The physical excellence of athletes has never been more scrutinized. Just look at the average pro athlete physique of 50 years ago compared to the champions of today, who see their every treadmill sprint and gym flex analyzed. But long overlooked has been the brain and its role in claiming the win.
“No one would argue against the fact that sports lead to better physical fitness, but we don’t always think of brain fitness and sports,” says Nina Kraus, a veteran neuroscience researcher at Northwestern University.
There’s scientific evidence behind Kraus’s idea, too. People who play sports have healthier brains that process sound better than non-athletes, according to the findings in a study published this week in the journal Sports Health.
“We’re saying that playing sports can tune the brain to better understand one’s sensory environment,” says Kraus, senior author on the study.
Off the Field Focus is Improved
Regularly taking part in athletics helps us “turn down” the chaos in our brains and also helps us navigate non-sports related life more efficiently. This sound processing optimization advantage may also be helpful in preventing injuries and even heart problems, the research team hypothesizes (though they did not investigate that outcome in this research).
Is there a “sports” brain?
To reach peak performance, athletes must treat their bodies like finely honed machines: they keep healthy diets and train for months. On top of their optimized physical bodies, the researchers hypothesize that athletes — they looked at the college-level — also have optimized auditory systems in the brain.
To test this hypothesis, neuroscientists at Northwestern studied the brain health of nearly 1,000 participants, half non-athletes and half Northwestern Division I athletes across 19 sports teams.
In the study, the researchers played speech syllables to study participant,s and recorded their brain activity with electrodes. They also measured how people cut through “brain static” — the background electrical activity happening constantly in the brain — to hear the speech sounds.
Specifically, they measured the frequency-following response (FFR), which shows how efficiently people process the soundscapes around them. This response captures background neural activity and the neural response to external sound in the brain.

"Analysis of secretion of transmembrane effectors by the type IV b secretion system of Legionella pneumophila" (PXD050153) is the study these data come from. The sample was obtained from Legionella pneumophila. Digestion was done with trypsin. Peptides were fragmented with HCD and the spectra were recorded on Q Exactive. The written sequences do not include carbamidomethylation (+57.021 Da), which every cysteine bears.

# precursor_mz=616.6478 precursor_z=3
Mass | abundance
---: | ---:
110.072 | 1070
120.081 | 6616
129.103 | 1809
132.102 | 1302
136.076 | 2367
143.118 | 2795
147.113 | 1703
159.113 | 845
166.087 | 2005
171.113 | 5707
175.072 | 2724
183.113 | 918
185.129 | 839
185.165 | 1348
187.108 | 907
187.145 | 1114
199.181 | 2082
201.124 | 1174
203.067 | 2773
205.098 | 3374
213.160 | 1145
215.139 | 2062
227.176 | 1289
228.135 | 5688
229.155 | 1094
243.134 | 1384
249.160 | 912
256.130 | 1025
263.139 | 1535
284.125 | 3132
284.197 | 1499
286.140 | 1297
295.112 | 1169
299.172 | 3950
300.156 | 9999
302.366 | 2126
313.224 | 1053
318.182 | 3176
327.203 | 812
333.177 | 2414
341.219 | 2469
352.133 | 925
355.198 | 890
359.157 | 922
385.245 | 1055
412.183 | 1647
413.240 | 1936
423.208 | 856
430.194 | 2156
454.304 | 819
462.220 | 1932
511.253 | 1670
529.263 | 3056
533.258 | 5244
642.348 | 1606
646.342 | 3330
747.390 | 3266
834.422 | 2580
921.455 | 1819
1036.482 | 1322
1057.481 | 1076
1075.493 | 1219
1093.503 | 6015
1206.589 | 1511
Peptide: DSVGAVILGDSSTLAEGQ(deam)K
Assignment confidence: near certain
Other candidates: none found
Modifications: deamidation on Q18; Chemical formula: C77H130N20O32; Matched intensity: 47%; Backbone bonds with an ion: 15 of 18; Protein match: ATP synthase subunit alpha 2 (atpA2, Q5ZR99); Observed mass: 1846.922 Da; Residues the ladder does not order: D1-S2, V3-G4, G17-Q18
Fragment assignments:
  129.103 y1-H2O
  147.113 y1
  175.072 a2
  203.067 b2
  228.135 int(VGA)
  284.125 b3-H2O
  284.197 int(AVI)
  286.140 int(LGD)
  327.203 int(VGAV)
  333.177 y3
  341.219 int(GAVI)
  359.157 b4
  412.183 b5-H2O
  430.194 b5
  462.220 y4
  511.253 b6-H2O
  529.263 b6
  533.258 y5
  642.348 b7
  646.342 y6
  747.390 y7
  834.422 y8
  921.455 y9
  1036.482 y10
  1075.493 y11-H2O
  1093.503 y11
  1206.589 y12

So, how did the experiment turn out?
The researchers saw their hypothesis confirmed: athletes better tuned out their brain’s background noise and into their sensory environment. They also had a larger response to the speech sounds.
It’s like listening to a DJ on a radio.
“Think of background electrical noise in the brain like static on the radio,” Kraus says. “There are two ways to hear the DJ better: minimize the static, or boost the DJ’s voice. We found that athlete brains minimize the background ‘static’ to hear the ‘DJ’ better.”
The sports effect may result because athletes are simply healthier than the rest of us, or because they must respond quickly to cues to win, the study says. But the boosted brains aren’t just seen in sports.
Other experiments have shown that playing instruments or learning a language can enhance sound processing. Musicians and multilingual people turn up the volume of the “DJ” and encode sound features better, instead of quieting neural noise to process sound cues like the athletes.
The team’s findings could pave the way for auditory treatments for people struggling with auditory processing — kids in low-income neighborhoods that can be filled with “noise pollution,” or elderly people trying to hear conversation in a loud environment.
There’s one other benefit in addition to winning, too.
Optimized auditory processing could help athletes avoid getting hurt or even having heart problems, the study suggests.
“A serious commitment to physical activity seems to track with a quieter nervous system,” Kraus says. “And perhaps, if you have a healthier nervous system, you may be able to better handle injury or other health problems.”
These potential brain-boosting benefits of playing sports must be weighed against possible injury.
Background: Playing sports has many benefits, including boosting physical, cardiovascular, and mental fitness. We tested whether athletic benefits extend to sensory processing—specifically auditory processing—as measured by the frequency- following response (FFR), a scalp-recorded electrophysiological potential that captures neural activity predominantly from the auditory midbrain to complex sounds.
Hypothesis: Given that FFR amplitude is sensitive to experience, with enrichment enhancing FFRs and injury reducing them, we hypothesized that playing sports is a form of enrichment that results in greater FFR amplitude.
Study Design: Cross-sectional study. Level of Evidence: Level 3 Methods: We measured FFRs to the speech syllable “da” in 495 student-athletes across 19 Division I teams and 493 age- and sex-matched controls and compared them on 3 measures of FFR amplitude: amplitude of the response, amplitude of the background noise, and the ratio of these 2 measures.
Results: Athletes have larger responses to sound than nonathletes, driven by a reduction in their level of background neural noise.
Conclusion: These findings suggest that playing sports increases the gain of an auditory signal by turning down the background noise. This mode of enhancement may be tied to the overall fitness level of athletes and/or the heightened need of an athlete to engage with and respond to auditory stimuli during competition.